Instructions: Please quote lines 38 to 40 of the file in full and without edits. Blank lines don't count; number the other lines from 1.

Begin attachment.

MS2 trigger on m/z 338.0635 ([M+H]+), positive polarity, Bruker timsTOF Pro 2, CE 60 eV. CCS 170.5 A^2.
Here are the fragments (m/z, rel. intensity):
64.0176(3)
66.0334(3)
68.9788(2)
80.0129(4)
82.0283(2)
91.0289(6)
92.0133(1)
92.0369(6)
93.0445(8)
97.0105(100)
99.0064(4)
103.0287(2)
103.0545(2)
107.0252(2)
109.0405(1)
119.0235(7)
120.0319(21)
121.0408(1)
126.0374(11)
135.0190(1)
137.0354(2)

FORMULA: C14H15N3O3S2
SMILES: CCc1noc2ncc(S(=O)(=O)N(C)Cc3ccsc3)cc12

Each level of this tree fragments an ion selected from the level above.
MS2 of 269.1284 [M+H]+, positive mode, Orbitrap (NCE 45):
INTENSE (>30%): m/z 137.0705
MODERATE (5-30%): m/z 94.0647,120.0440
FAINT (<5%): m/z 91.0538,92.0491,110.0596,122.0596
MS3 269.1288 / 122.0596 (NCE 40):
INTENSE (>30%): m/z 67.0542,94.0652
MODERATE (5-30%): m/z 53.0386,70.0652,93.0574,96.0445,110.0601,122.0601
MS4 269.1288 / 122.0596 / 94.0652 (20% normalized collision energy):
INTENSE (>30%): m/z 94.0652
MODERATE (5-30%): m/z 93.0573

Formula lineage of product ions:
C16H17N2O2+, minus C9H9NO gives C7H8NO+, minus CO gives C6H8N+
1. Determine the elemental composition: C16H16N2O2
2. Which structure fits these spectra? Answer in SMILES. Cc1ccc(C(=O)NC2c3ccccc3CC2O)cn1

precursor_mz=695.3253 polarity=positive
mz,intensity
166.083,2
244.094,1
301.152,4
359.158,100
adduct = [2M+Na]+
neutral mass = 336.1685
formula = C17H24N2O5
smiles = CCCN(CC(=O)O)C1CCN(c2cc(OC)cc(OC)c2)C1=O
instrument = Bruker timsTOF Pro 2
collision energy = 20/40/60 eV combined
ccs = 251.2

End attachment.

C16H17N2O2+, minus C9H9NO gives C7H8NO+, minus CO gives C6H8N+
1. Determine the elemental composition: C16H16N2O2
2. Which structure fits these spectra? Answer in SMILES. Cc1ccc(C(=O)NC2c3ccccc3CC2O)cn1